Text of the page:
From "A Scandal in Bohemia," in which Sherlock Holmes is famously outwitted by a woman, the captivating Irene Adler, to "The Five Orange Pips," in which the master detective is pitted against the Ku Klux Klan, to "The Final Problem," in which Holmes and his archenemy, Professor Moriarty, face each other in a showdown at the Reichenbach Falls, the stories that appear in "The Adventures and Memoirs of Sherlock Holmes" bear witness to the flowering of author Arthur Conan Doyle's genius. "The plain fact," the celebrated mystery writer Vincent Starrett asserted, "is that Sherlock Holmes is still a more commanding figure in the world than most of the warriors and statesmen in whose present existence we are invited to believe.
About the Author
Sir Arthur Ignatius Conan Doyle (1859-1930) was a Scottish physician and prolific writer most renowned for his ingenious Sherlock Holmes detective stories A Study in Scarlet, The Sign of the Four, The Adventures of Sherlock Holmes, The Memoirs of Sherlock Holmes, The Hound of the Baskervilles, The Return of Sherlock Holmes, The Valley of Fear, His Last Bow, and The Case-Book of Sherlock Holmes. His collected body of work includes science fiction stories, historical novels, plays, romances, poetry, and nonfiction. Conan Doyle was knighted by King Edward VII in 1902 after writing a widely acclaimed pamphlet defending the British position in the Boer War.
The son of two writers, John Berendt grew up in Syracuse, New York. He earned a B.A. in English from Harvard University, where he worked on the staff of The Harvard Lampoon. After graduating in 1961, he moved to New York City to pursue a career in publishing. Berendt has written for David Frost and Dick Cavett, was editor of "New York" magazine from 1977 to 1979, and wrote a monthly column for "Esquire" from 1982 to 1994.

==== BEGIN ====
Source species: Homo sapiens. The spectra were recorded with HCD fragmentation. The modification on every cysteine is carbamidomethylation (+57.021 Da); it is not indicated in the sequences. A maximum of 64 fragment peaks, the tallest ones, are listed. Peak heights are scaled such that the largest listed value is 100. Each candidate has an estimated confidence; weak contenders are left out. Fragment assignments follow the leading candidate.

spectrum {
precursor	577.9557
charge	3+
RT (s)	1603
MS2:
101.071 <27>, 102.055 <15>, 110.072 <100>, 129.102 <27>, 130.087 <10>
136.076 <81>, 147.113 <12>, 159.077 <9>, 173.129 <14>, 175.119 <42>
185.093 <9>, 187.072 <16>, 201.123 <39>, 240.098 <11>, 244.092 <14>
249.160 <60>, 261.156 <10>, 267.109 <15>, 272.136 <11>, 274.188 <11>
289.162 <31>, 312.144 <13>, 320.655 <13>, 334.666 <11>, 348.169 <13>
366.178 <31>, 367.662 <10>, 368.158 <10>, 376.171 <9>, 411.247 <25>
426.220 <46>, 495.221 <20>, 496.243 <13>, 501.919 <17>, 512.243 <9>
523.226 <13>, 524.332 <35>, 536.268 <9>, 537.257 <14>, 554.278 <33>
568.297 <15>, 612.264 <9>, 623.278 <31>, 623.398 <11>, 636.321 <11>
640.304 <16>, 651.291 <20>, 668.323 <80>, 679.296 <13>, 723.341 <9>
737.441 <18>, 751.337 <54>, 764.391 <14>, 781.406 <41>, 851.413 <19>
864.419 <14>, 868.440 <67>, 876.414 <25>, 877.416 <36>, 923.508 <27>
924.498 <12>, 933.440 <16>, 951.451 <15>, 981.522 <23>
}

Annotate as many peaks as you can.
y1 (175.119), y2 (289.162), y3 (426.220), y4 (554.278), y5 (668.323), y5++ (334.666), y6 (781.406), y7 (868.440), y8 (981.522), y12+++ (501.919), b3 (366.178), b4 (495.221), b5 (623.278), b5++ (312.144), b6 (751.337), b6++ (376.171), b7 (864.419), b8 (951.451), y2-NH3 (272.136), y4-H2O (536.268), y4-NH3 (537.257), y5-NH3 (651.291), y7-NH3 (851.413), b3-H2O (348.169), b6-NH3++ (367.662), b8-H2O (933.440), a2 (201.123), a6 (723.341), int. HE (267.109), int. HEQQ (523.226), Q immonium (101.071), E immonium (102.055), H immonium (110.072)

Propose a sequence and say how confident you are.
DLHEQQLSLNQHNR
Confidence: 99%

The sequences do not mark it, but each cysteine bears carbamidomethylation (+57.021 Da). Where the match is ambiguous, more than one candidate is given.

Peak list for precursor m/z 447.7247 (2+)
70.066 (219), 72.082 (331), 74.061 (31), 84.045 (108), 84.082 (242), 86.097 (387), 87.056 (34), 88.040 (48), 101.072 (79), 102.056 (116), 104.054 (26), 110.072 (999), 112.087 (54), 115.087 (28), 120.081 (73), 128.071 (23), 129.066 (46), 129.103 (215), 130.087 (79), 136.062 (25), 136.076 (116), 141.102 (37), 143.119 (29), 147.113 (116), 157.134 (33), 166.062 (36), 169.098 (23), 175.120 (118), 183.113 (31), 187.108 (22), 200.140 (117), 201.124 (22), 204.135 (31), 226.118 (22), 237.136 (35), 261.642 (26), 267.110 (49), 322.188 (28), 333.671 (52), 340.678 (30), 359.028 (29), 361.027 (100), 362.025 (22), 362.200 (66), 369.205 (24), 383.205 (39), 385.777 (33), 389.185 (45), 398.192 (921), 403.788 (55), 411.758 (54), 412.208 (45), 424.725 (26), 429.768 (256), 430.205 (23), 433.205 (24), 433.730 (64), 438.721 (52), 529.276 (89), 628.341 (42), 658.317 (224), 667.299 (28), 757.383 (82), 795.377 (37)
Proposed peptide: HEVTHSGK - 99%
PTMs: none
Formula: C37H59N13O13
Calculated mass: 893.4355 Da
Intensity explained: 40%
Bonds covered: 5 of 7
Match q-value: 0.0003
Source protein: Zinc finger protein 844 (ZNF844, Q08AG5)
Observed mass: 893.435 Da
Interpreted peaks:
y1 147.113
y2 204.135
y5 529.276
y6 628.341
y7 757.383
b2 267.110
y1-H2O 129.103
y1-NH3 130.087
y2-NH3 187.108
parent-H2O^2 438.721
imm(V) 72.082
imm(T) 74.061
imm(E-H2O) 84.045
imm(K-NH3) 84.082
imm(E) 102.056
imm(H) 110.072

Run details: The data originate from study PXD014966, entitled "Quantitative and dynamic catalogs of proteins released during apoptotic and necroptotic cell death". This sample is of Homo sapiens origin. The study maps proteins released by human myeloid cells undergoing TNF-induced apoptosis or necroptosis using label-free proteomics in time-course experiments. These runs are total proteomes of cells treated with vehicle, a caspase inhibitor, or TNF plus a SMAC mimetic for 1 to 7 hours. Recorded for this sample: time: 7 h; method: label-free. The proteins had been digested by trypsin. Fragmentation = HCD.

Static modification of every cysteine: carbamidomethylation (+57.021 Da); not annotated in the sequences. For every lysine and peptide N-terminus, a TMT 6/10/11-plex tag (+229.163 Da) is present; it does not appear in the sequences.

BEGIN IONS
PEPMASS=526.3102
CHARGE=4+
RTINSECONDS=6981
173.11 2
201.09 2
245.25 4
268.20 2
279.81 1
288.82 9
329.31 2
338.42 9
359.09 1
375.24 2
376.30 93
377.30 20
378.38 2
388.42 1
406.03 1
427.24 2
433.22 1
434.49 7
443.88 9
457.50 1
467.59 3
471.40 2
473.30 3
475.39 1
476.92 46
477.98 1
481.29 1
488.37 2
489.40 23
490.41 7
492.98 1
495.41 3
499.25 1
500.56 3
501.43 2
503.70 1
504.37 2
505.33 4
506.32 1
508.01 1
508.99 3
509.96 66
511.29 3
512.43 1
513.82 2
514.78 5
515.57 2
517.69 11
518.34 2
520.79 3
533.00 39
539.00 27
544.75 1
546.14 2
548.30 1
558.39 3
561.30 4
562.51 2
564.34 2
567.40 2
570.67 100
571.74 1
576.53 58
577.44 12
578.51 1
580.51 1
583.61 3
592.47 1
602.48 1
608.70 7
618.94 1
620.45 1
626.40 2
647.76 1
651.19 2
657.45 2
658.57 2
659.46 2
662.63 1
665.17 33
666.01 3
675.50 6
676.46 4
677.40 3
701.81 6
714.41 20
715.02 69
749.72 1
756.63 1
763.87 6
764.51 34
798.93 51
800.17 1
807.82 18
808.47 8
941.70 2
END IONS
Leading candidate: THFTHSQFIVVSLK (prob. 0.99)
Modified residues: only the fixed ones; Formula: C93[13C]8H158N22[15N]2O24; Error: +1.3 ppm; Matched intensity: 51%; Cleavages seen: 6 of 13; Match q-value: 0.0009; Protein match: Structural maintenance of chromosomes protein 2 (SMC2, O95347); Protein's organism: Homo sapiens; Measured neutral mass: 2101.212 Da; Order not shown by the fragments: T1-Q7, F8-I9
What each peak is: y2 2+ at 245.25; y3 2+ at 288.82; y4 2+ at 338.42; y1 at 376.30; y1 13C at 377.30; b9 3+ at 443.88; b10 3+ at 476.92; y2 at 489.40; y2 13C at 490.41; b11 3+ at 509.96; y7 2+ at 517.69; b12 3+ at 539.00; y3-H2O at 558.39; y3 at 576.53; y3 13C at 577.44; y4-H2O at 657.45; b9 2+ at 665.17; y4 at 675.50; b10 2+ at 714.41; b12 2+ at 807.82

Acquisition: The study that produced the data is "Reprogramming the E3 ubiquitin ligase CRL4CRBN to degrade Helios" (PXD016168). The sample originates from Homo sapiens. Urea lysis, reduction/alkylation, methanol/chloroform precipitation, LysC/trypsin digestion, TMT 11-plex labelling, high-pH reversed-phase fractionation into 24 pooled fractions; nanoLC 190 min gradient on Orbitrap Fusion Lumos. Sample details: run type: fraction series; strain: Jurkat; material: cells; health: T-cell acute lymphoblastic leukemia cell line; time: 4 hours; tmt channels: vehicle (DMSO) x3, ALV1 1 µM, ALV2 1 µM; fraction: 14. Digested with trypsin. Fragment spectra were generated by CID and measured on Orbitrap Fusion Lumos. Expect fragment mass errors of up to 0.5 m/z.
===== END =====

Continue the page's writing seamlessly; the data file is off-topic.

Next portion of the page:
Berendt first traveled to Savannah in the early 1980s, when he realized that he could fly there for a three-day weekend for the price of "a paillard of veal served on a bed of wilted radicchio" [p. 24] in one of New York's trendier restaurants. Over the ensuing eight years his visits became more frequent and extended, until he was spending more time in Savannah than in New York.
Part of the appeal, Berendt says, lay in the city's penchant for morbid gossip: "People in Savannah don't say, 'Before leaving the room, Mrs. Jones put on her coat.' Instead, they say, 'Before leaving the room, Mrs. Jones put on the coat that her third husband gave her before he shot himself in the head." ("Entertainment Weekly," 3/11/94, p. 52)
Since the publication and unprecedented success of Midnight in the Garden of Good and Evil, Berendt has become a Savannah celebrity and was even presented with the key to the city. "I took it down to City Hall one night to see if it would work, but it didn't." ("Syracuse Post Standard," 4/5/1994)
"From the Trade Paperback edition."